Bear in mind that those four settlements that he dismantled in Samaria said to the international and to the Israeli and to the Palestinian that he is willing to go further, that he's not going to stop in Gaza only, that if there will be a partner that will match what Israel did, he is willing to go forward and to move ahead with dismantling settlements in Judea and Samaria, which no Israeli leader did before him and after him.
DAVIES: Our guest is Dror Moreh. His documentary "The Gatekeepers" was nominated for an Academy Award. We'll talk more after a short break. This is FRESH AIR.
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DAVIES: If you're just joining us, we're speaking with Israeli filmmaker Dror Moreh. His documentary "The Gatekeepers" - which is based on interviews with former heads of the Israeli intelligence service, the Shin Bet - was nominated for an Academy Award.
Now, you got six of these former heads of the Shin Bet to go on camera. You know, these are people who spent careers being discreet, keeping secrets. How did you get them all to talk to you?
MOREH: Well, it was a long journey. By the way, it's all the heads of the Shin Bet that are living that are in the movie. There is no one who is - who lives and who decided to stay out of the movie. All of them are there. Look, at the end of the day, I think it is timing, and the timing for them to speak was right, I feel.
You don't force people like that to speak. They came because they wanted. They understood what I wanted to say and what I wanted to tell. And I think that the main reason for them to come is the fact that they felt that the state of Israel is walking in a path or in a route where it will only lead to a dire and bitter consequences for the existences for the state of Israel.
And they wanted to share that. And the story that they wanted to tell were basically the story of Israel from 1967 until today, and it came because they are worried. It came because they see the future of Israel. They see that they spent their life in attempt to protect and to safeguard the security of the state of Israel, and they don't feel that until now, the work that they have done and the sacrifices that they had to sacrifice for the security of the state of Israel led Israel to what they say in the movie, to a better political solution for the future of the state.
DAVIES: One of the really interesting episodes in the documentary "The Gatekeepers" involves the investigation of the Jewish underground, some extremists among Jewish settlers and religious activists to, in effect, execute some violence aimed at Palestinians. Do you want to just - this was, I guess, around 1980. Do you want to just explain what they were up to and what happened, and how these intelligence officials saw it?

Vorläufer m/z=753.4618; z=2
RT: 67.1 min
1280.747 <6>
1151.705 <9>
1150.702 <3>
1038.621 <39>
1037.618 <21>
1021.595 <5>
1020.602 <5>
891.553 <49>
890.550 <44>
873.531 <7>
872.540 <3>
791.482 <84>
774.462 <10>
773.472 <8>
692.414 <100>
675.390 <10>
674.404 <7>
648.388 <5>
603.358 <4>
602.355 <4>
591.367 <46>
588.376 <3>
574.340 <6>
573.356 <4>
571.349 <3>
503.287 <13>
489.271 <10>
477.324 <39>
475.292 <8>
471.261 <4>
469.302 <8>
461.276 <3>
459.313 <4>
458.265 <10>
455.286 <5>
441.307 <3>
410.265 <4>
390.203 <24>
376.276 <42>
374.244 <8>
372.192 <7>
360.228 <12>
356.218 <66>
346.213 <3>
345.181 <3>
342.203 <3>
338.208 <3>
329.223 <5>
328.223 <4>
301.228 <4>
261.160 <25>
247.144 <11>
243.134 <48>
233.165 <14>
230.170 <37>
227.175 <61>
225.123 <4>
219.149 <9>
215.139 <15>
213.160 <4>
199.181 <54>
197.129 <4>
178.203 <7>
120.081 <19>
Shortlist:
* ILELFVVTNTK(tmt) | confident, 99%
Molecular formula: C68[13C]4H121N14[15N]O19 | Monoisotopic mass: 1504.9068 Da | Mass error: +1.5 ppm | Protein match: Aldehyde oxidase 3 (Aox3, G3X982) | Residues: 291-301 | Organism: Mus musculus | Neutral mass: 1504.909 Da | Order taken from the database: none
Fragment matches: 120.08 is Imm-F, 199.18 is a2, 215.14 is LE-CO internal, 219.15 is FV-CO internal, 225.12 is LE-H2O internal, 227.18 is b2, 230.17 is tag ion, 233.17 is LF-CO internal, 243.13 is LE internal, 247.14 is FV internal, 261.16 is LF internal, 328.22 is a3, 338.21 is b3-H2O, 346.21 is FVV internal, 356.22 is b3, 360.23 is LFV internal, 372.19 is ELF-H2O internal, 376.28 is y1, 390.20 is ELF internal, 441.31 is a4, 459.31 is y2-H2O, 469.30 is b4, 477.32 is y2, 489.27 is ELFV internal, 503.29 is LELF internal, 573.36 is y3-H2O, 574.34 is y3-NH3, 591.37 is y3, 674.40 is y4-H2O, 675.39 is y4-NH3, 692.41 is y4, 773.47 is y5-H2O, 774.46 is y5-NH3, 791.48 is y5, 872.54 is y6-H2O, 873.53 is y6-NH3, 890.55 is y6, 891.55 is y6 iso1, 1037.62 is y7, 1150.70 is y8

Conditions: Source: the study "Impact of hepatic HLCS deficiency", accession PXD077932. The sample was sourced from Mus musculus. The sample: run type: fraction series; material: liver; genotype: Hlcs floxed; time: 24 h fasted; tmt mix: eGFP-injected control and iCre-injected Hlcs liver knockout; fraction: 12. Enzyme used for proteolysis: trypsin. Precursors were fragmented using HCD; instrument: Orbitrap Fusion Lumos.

MOREH: What started that was an attempt to assassinate three mayors in the West Bank during the '80s, which led to the - I don't know how you say it in English, when you lose your legs, of those mayors. So then the Shin Bet woke up and suddenly understood that there is a Jewish terror, that there are terrorists, Jewish terrorists who are motivated to get some political agenda, and they knew that they have to investigate that.
And they started that with almost no clues. And it led up, after a few terrorist incidents that they initiated, those Jewish terrorists, to the arrest of 27 members of a Jewish underground, most of them ultra-religious, right-wing people which lived on the occupied territories, which lived in the West Bank and the Golan Heights.
And the goal, the crown goal of the terrorist attack was an attempt to blow up the Dome of the Rock, which would probably - in their point of view, would lead to the dismantling of the peace process with Egypt, those days.
DAVIES: That's where the mosque is of one of the holiest shrines in Islam, yeah. Go ahead.
MOREH: Yeah, which - what the head of Shin Bet said would lead to a total, catastrophical(ph) war against the Jews - all over the world, by the way. And this is something that they wanted to do, because they thought that the messiah would come, and the war of Armageddon.
DAVIES: And so the Shin Bet did a lot of great intelligence work and arrested these guys before they could blow up the Dome of the Rock. And then what happened?
MOREH: And then, you know, if there is a political movement inside Israel who has the most significant influence over the Israeli politics, it's the settlement movement. The settler leaders are living within the corridors of power of Israel on all levels, and they are the most influential one. And, you know, and then started this campaign to release them, some of them people that murdered people, were released after three years or four years, because they are our own flesh and blood.
And they did that because they were not happy with the government. So the government of Israel - in those days, Yitzhak Shamir, the prime minister - signed the clemency. So most of them got out of prison after two or three years.